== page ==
‘Ray’ It Ain’t So
Maybe i’m a little biased, being from Cleveland and all, but Patricia Heaton is the hottest Desperate Housewife who has ever graced your cover!
Thank you for celebrating the end of Everybody Loves Raymond (”The Fall of the Romano Empire”). I was wondering when this awful show was finally going to end. I was never able to understand why the American public kept watching this show (and others like Will & Grace and The King of Queens), which thought being mean to loved ones was a thing to laugh at. What must be in the TV viewers’ minds to appreciate the cruelty of these programs?
I’m only one of the Arrested Development fans who read your issue featuring Ray Romano on the cover with a bit of disappointment. Here you have a great place to put last year’s best-comedy Emmy winner on the list of the next big sitcoms, and yet you passed. The Office isn’t a bad show, but it’s no Arrested Development. For a magazine that has more than enough writers who love the show and mention it as much as possible, you dropped the ball this time around.
It’s about time Phyllis Diller was recognized by EW for her greatness, her graciousness, and her place in history as the ”most celebrated” female stand-up comic (”Phyllis Diller Gets the Last Laugh”). May her wonderful laugh ring on forever, and make us all laugh with her. She’s got to be the spriest 87-year-old in show business. Much love to her for bringing us so much love and laughter.
The Reel Deal
It isn’t the hiked-up ticket prices and it isn’t the 20 minutes of commercials before the actual movie that have kept my friends and me away from theaters — it’s the fact that the movies thus far this year have been awful (News & Notes). If Hollywood put more money into interesting, creative, and intelligent films like Millions or Crash and spent less time on junk like The Pacifier and any number of horror remakes that we’ve seen a thousand times over, maybe they wouldn’t be complaining so much about a 10-week box office slump. In typical Hollywood style, the blame is placed elsewhere (the theaters, the audience, DVD sales) and not where it should be — on the studio heads.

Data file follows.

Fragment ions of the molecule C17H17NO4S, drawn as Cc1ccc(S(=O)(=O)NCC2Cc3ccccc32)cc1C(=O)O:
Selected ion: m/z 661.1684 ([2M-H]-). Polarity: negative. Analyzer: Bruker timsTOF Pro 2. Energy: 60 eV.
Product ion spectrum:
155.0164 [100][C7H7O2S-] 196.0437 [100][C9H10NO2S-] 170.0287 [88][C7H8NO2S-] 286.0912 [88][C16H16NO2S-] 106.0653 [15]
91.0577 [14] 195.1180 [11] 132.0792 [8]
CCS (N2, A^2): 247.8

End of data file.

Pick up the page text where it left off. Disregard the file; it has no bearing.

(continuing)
In your article about dwindling box office receipts, you quote Peter Brown, CEO of AMC Theatres, as saying: ”You can buy the same cut of beef they use at Ruth’s Chris and cook it at home, or you can go out to eat at Ruth’s Chris. People are still going to want to eat out.” The problem of dwindling box office could be that movie industry executives see a film as something similar to a cut of meat. Mr. Brown’s analogy is flawed. A fairer comparison would be to people who are willing to eat a Ruth’s Chris cut of beef at a McDonald’s. This accurate analogy helps reveal the reality of modern theater- going: Ruth’s Chris’ prices, McDonald’s atmosphere.